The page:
Tehran argues it should be allowed to raise production to levels seen before the imposition of now-ended Western sanctions over Iran’s nuclear program. Zanganeh said Tehran would not support any new collective output ceiling and wanted the debate to focus on individual-country production quotas, effectively abandoned by OPEC years ago. “Without country quotas, OPEC cannot control anything,” Zanganeh told reporters. He insisted Tehran deserved a quota – based on historic output levels – of 14.5 percent of OPEC’s overall production.

Understandably, OPEC failed to agree a clear oil-output strategy as Iran insisted on steeply raising its own production, though Tehran’s arch-rival Saudi Arabia promised not to flood the market and sought to mend fences within the organization.

Since OPEC failed to agree any policy, it would again convince the market that its main members could try to raise supplies further to gain market share despite low prices. UAE Oil Minister Suhail bin Mohammed al-Mazroui said oil markets were still not close to rebalancing due to a severe glut and a further price correction was possible. The Venezuelan energy minister Eulogio Del Pino also warned that supply outages have propped up prices in recent months but a global oil glut might build up again when missing barrels return. “More than 3 million barrels are out of the market. When those circumstances are removed from the market, what’s going to happen?” he asked reporters in Vienna.

Despite the setback, Saudi Arabia moved to soothe market fears that failure to reach any deal would prompt OPEC’s largest producer, already pumping near record highs, to raise production further to punish rivals and gain additional market share. “We will be very gentle in our approach and make sure we don’t shock the market in any way,” Falih told reporters. “There is no reason to expect that Saudi Arabia is going to go on a flooding campaign,” Falih said when asked whether Saudi Arabia could accelerate production.

That OPEC could not agree on a benign deal is a sign that political differences are undermining the organization, said Gary Ross, founder of US-based PIRA consultancy. “It is bearish short-term for oil prices. But what is also important is that Saudis are not planning to flood the market,” Ross added.

Zanganeh made a few conciliatory remarks, saying he was happy with the meeting and received no signals from other producers that they planned to increase output. Sources say, after the Doha debacle, it actually restores market confidence that Saudi Arabia is committed to OPEC. This is a success compared to three days ago when people had been expecting Falih to walk out of the OPEC room.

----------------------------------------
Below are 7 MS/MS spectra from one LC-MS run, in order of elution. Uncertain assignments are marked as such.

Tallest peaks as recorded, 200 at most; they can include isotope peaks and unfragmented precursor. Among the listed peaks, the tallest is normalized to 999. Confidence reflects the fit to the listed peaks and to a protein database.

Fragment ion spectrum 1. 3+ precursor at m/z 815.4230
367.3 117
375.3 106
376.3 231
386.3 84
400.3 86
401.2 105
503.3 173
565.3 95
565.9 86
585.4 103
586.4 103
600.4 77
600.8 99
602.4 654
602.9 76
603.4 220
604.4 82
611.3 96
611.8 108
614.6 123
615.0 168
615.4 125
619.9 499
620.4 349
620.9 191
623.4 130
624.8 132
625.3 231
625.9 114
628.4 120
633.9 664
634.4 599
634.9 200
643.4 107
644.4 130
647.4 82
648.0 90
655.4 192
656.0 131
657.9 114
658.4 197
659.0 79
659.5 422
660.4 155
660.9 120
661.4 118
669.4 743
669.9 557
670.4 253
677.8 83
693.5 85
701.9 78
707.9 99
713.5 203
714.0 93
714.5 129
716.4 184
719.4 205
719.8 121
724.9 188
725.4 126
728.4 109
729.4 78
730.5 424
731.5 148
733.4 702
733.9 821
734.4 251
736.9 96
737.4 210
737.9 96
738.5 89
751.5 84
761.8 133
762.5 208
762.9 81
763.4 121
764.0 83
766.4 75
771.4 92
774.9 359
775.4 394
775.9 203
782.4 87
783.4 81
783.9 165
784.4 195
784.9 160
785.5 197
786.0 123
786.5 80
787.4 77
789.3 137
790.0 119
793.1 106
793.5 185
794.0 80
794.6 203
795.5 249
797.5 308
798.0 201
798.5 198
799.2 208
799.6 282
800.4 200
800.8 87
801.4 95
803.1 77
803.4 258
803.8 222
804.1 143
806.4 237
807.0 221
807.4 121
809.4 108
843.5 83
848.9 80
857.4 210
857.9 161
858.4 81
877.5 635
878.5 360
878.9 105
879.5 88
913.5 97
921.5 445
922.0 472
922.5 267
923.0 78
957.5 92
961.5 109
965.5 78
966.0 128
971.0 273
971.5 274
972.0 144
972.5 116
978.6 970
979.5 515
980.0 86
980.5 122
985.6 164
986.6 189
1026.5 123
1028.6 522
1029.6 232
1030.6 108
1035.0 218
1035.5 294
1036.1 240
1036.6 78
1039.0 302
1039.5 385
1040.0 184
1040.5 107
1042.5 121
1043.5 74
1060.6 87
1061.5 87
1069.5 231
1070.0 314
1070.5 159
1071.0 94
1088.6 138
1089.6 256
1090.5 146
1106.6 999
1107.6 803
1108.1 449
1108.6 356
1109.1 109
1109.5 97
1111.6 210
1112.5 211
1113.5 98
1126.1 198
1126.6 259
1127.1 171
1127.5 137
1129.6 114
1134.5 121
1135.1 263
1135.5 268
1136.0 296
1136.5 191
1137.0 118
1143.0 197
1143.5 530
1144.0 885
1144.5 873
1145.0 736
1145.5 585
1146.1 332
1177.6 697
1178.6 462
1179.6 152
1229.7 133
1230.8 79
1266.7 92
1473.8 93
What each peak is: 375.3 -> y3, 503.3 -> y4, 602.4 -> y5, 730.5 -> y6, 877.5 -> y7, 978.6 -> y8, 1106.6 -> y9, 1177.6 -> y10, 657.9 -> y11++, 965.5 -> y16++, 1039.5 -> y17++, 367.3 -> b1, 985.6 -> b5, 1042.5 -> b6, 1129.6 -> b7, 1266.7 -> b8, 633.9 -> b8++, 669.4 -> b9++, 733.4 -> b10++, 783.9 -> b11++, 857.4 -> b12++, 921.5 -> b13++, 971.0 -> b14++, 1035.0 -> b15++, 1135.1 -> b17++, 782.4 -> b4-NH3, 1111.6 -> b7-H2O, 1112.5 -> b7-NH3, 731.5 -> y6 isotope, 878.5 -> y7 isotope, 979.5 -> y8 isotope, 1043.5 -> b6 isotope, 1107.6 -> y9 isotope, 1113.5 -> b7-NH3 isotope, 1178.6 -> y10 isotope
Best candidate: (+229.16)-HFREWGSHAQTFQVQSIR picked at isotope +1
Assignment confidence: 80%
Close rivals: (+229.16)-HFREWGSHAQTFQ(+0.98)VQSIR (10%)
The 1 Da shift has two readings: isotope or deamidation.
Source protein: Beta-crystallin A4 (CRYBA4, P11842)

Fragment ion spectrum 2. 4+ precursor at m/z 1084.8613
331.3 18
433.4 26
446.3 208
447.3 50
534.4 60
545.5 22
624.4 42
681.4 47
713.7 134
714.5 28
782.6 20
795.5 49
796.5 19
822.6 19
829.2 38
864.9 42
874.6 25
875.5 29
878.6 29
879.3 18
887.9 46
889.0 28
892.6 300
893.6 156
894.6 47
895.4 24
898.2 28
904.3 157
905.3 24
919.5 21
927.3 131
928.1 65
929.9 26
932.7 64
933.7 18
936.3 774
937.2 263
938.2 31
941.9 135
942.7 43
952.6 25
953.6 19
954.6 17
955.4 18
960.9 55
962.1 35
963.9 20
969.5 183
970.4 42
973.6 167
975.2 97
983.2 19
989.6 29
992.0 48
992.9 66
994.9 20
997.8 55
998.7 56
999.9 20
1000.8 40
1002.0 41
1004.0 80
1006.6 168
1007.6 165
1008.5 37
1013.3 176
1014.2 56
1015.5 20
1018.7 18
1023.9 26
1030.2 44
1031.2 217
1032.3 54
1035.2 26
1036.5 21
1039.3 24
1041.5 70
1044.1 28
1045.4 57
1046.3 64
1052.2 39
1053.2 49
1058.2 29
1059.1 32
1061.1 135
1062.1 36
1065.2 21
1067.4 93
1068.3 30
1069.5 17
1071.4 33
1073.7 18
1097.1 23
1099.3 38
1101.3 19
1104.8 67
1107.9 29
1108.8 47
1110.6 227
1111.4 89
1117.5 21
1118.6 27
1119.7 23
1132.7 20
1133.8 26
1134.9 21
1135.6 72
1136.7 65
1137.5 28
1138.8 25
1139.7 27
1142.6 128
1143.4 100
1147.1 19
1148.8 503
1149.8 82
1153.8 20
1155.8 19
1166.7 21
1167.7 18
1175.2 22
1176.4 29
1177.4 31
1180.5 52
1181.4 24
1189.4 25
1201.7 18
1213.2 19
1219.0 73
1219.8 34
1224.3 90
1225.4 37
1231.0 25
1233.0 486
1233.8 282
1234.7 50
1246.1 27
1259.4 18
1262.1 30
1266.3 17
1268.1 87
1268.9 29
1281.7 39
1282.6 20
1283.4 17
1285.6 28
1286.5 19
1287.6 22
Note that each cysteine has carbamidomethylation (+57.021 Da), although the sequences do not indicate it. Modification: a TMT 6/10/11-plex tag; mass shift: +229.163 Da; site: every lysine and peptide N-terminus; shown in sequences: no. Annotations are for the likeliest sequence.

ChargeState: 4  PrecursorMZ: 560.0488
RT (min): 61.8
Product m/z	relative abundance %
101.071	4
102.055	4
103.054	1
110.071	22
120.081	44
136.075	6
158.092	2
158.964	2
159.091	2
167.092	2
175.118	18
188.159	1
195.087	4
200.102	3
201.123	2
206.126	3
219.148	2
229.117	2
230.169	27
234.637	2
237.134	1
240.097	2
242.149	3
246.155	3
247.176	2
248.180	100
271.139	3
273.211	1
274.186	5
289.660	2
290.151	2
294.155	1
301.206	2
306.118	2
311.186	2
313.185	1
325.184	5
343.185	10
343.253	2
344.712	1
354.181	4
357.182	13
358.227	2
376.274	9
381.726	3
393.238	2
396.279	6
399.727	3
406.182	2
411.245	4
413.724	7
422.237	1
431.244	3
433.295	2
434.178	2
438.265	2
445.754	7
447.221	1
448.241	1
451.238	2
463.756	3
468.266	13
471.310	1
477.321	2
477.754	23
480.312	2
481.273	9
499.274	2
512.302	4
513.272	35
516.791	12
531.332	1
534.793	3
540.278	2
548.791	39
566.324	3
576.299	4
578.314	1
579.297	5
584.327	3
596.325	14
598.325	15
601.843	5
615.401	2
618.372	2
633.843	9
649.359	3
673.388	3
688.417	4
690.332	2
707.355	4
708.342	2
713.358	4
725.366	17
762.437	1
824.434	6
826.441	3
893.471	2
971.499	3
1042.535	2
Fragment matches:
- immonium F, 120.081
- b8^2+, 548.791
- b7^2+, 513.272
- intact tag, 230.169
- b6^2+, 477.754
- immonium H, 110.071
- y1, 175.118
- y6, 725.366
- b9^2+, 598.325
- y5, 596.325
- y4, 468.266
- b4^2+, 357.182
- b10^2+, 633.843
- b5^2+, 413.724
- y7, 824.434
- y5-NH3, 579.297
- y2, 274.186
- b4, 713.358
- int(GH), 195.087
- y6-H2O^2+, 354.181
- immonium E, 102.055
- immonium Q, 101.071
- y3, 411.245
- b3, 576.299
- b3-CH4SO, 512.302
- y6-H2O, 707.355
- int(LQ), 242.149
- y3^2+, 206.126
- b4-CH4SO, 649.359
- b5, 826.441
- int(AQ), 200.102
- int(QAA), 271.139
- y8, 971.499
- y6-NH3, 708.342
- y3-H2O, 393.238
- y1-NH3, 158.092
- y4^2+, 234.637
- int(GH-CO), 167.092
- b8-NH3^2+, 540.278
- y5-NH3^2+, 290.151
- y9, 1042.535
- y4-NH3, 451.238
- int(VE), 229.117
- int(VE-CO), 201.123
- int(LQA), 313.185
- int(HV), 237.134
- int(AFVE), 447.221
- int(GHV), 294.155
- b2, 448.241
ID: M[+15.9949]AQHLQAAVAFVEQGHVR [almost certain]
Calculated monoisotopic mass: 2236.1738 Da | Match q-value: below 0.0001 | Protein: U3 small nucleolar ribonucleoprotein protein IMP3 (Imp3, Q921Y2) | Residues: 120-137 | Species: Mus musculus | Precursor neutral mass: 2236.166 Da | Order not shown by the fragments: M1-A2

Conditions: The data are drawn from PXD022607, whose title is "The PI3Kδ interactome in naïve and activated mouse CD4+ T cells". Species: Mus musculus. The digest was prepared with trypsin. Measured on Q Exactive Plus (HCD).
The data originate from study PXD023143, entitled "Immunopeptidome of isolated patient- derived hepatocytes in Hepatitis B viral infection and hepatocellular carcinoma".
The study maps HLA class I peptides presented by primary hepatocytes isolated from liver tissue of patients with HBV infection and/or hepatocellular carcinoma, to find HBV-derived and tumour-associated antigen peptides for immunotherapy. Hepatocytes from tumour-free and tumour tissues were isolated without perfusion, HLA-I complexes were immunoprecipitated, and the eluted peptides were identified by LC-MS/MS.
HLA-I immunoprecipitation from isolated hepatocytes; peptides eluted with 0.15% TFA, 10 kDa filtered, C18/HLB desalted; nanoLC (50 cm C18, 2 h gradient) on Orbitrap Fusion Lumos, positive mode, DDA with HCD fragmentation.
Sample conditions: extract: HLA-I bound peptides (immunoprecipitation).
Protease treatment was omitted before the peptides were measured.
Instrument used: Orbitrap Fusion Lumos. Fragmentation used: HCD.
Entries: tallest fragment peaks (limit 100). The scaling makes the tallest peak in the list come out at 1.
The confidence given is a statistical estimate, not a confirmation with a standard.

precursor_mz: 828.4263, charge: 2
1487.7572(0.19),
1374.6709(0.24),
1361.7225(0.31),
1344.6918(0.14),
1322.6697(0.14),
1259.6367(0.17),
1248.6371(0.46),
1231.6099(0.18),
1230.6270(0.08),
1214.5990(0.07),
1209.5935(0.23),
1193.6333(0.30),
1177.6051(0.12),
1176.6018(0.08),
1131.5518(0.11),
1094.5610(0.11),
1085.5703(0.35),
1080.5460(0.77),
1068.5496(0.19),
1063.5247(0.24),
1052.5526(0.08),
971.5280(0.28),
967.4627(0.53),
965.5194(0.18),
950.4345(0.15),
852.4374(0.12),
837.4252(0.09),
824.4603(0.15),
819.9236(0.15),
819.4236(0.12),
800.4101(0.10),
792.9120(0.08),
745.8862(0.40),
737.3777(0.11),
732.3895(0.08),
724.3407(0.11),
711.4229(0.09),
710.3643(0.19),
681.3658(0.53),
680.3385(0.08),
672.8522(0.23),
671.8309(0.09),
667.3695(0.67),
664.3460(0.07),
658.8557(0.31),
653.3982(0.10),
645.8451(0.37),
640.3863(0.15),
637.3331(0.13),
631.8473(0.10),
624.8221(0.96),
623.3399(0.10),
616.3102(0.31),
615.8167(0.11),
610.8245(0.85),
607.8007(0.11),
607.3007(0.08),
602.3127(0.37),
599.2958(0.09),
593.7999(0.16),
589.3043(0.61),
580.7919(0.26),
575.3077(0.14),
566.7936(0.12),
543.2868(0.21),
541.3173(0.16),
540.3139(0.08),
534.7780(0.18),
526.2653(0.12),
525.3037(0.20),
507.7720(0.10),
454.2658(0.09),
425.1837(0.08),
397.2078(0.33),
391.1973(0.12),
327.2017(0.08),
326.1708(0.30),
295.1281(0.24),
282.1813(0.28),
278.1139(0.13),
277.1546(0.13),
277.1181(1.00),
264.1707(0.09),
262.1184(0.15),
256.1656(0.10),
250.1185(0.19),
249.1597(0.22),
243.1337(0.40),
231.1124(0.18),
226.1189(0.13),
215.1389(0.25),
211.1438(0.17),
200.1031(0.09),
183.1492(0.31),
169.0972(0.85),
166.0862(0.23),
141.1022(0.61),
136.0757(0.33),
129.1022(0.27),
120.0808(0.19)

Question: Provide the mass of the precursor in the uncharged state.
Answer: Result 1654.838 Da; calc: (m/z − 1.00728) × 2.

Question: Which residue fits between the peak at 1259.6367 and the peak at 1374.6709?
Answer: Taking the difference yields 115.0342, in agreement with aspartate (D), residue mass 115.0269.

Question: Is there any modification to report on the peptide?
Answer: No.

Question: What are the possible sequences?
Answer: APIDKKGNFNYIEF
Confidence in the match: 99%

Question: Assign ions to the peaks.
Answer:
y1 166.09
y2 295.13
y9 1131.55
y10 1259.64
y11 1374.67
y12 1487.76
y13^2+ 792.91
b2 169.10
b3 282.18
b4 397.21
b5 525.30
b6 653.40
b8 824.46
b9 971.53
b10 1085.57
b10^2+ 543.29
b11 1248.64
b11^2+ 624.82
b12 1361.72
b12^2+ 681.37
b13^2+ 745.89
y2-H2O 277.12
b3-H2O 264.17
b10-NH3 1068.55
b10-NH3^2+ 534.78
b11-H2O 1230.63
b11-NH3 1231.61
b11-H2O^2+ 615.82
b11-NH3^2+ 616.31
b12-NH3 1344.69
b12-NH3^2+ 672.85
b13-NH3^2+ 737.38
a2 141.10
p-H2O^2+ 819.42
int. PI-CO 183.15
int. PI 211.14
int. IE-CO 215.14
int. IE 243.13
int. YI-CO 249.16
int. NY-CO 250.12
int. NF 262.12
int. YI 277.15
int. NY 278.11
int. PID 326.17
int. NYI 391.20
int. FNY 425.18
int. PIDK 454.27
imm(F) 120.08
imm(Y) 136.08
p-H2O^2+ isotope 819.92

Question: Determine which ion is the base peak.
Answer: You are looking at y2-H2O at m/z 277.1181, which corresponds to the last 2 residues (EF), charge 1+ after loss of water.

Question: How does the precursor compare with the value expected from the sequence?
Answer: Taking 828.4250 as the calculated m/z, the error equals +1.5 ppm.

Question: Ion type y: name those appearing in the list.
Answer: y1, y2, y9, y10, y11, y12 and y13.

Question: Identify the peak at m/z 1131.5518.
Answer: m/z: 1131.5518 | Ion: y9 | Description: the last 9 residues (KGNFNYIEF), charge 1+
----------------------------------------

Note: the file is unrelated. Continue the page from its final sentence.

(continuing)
The flow of drilling mud is seen in a container while an oilfield worker works on a drilling rig at an oil well operated by Venezuela’s state oil company PDVSA, in the oil rich Orinoco belt, near Cabrutica at the state of Anzoategui April 16, 2015.

At its previous meeting in December 2015, OPEC effectively allowed its 13 members to pump at will. As a result, prices crashed to $27 per barrel in January, their lowest in over a decade, but have since recovered to around $50 due to global supply outages. Last week, Brent prices were down 1.5 percent at $49 per barrel after the OPEC meeting but later rallied on data showing a weekly drawdown in U.S. crude stockpiles.

Traditional rivals, Saudi Arabia and Iran, continue to fight to prove their supremacy in OPEC. Neither gives up an opportunity to hurt the other, whenever and wherever they can, and oil seems to be their favorite playground. With Saudi Arabia scuttling any chances of a production freeze in Doha in April, Iran has followed suit by thwarting attempts by Saudi Arabia to introduce a production ceiling on OPEC production in last week’s meeting held in Vienna.

Iran, which is close to its pre-sanction levels of production, had earlier agreed to discuss being part of any production freeze after it reached its desired output. However, Iran refused to adhere to any production ceiling, which led to OPEC abandoning the idea.

Iran has been a dark horse since the lifting of sanctions, increasing its market share quickly to the surprise of many investors. Iran has resorted to offering large discounts to its Asian customers, undercutting the Saudi and Iraqi prices to levels not seen since 2007-2008 in order to regain their market share. Iran shipped 2.3 million barrels per day in April 2016, the highest level since 2012. These figures are 15 percent higher than the International Energy Agency (IEA) forecast. Iran has been successful in its strategy until now, but increasing its market share further might prove difficult.

Meanwhile, Saudi Arabia is attempting to cement its market share in the wake of this increased production from Iran and Iraq. Though Saudi Arabia is attempting to transition away from being an oil-dependent economy, its transformation depends on the successful listing of Saudi Aramco. As part of its preparation for the listing, Aramco is gaining market share and improving its efficiency, according to its chief executive, Amin Nasser. “We are preserving our market share, which continues to increase year-on-year,” he said in the interview. “This year, as last year, it is increasing. Our market share is picking up,” he added, without giving figures, reports Reuters.

Ian Bremmer, the president of political risk consultancy Eurasia Group, said that the Saudi’s looked set to increase production after speaking with executives and a member of the Saudi ruling family.